IT's new job: Being the steward of technology use
These three trends -- IT's expanding sphere of responsibility, business users' greatly increased sophistication in the use of computing tools, and the move from standard, multiperson business processes to fluidly changing single-person responsibilities -- mean IT's habitual control-based approach to managing a company's information resources must change as well.
It has, in light of the circumstances. IT's expansion means there's too much to control. Business-user sophistication means there's less need to control it. And the rise of single-actor and one-time processes means control inflicts more harm than good, by preventing employees from being as effective as possible.
IT's new job is to support the portal view of computing, whenever and wherever it makes sense. That brands us as stewards, not owners: We take care of resources so as to ensure they're available to whomever needs them, wherever they need them, and in whatever form they're needed. We also help people get to whatever other resources they'll find helpful (not simply that they need -- that's too tight a constraint), whether or not they're within IT's sphere of responsibility.
What will this new version of IT look like? If experience has shown us anything, it's that when the subject is big change, predicting anything beyond the first few baby steps is an exercise in futility. What we don't know far exceeds what we do know. Still, here are two baby steps you'll definitely need to take if you want to head down the opportunity-based fork in the road.
Baby step 1: Syndicate the risks. Everyone who works in information security knows this game: The company doesn't establish a clear security policy. With no business-driven statement of the ideal balance between risk and opportunity, the CSO's group has no choice but to go into full prevention mode, whether or not it makes business sense, because it will be blamed for any intrusions or malware outbreaks that occur.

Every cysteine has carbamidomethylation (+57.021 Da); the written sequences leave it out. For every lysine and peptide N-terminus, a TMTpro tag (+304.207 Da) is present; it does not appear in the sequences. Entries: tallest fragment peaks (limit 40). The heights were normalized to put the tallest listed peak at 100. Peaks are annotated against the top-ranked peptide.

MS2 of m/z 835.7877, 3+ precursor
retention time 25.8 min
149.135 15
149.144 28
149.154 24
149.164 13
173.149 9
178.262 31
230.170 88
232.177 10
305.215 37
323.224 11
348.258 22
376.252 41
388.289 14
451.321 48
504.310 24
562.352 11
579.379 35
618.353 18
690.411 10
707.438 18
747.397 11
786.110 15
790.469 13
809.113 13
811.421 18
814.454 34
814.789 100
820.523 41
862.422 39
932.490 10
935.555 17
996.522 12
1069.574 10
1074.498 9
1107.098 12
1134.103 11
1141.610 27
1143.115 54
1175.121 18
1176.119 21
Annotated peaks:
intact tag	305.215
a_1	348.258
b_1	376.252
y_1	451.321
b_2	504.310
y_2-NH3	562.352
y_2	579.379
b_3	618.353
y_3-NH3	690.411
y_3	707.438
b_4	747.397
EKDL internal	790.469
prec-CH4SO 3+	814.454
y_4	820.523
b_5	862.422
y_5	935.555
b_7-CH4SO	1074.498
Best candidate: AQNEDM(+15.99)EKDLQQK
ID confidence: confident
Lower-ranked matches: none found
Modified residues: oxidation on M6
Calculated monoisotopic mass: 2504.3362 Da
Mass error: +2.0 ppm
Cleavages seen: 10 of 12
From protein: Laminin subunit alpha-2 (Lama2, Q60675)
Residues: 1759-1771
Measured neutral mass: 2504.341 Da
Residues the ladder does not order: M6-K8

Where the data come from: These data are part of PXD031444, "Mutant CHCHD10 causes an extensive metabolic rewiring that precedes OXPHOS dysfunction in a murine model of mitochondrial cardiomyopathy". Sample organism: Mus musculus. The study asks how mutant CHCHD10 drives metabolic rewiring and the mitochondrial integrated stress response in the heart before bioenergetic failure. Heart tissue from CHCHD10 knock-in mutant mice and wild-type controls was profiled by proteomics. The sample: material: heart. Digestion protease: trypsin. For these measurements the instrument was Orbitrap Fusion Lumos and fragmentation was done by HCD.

It's the same deal in the new world of stewardship, only it's bigger. CIOs who want to move beyond a control-driven model of information technology will have to obtain a broad and deep consensus in the executive suite that the benefits warrant the risks.
Baby step 2: Convert or get rid of the Eeyores -- and can the enforcers. Just between us -- how many members of your IT staff think technology is really cool, and how many are Eeyores? How many, that is, are gamers, prefer e-books to paperbacks, take notes on their iPads in meetings instead of using paper, agitate for the latest and greatest technology, and constantly propose new and clever ways the company could be more effective ("if only we'd just do x")?
How many are, instead, like Winnie the Pooh's downcast friend Eeyore, thinking only about what will go wrong now -- on how likely it is that rain will ruin the picnic, and anyway their tails will certainly fall off.
If you want to move from control to stewardship -- from the mainframe view to the portal view -- you'll need more enthusiasts and fewer Eeyores to help drive the change. It's the enthusiasts who'll actively support the opportunities instead of seeing every one of them as a new way for business users to make their lives more miserable.
And you'll need to get rid of your enforcers, the ones who think it's up to IT, rather than the employees' managers, to make sure employees are spending their time productively. The enforcement mentality will always find reasons to keep employees away from opportunities.
How radical is the required change? Both a little and a lot
Even with this significant shift in approach, most of what we do in IT will look the same. Although this change sounds dramatic, our day-to-day work -- normalizing data designs, optimizing database performance, designing service/object models, configuring and integrating various commercial software packages to do the basic work of the business, and keeping the infrastructure available and performing well -- will look very much as it does today.
In this new world, we don't get to ignore compliance requirements, either. Taking off employee handcuffs and leg irons doesn't mean everyone can do everything without any constraints at all. But it does mean we stop using compliance to rationalize steps that are more for IT's convenience than for maximizing business value. Sometimes it will even mean we stop enforcing compliance via technology, relying instead on training, management, and employees' good judgment. Think you can't rely on employees to make the right decision? Then why would anyone hire them in the first place?
Mostly, the change is a 180-degree shift in attitude. That makes it a culture change -- which business leaders know can only happen slowly and gradually, not by hitting a switch.
Since you know it's going to be a slow process, there's no time to start like the present.
This story, "Stewardship, not ownership: It's time for IT to give up on control," was originally published at InfoWorld.com. Follow the latest developments in IT careers and management at InfoWorld.com. For the latest developments in business technology news, follow InfoWorld.com on Twitter.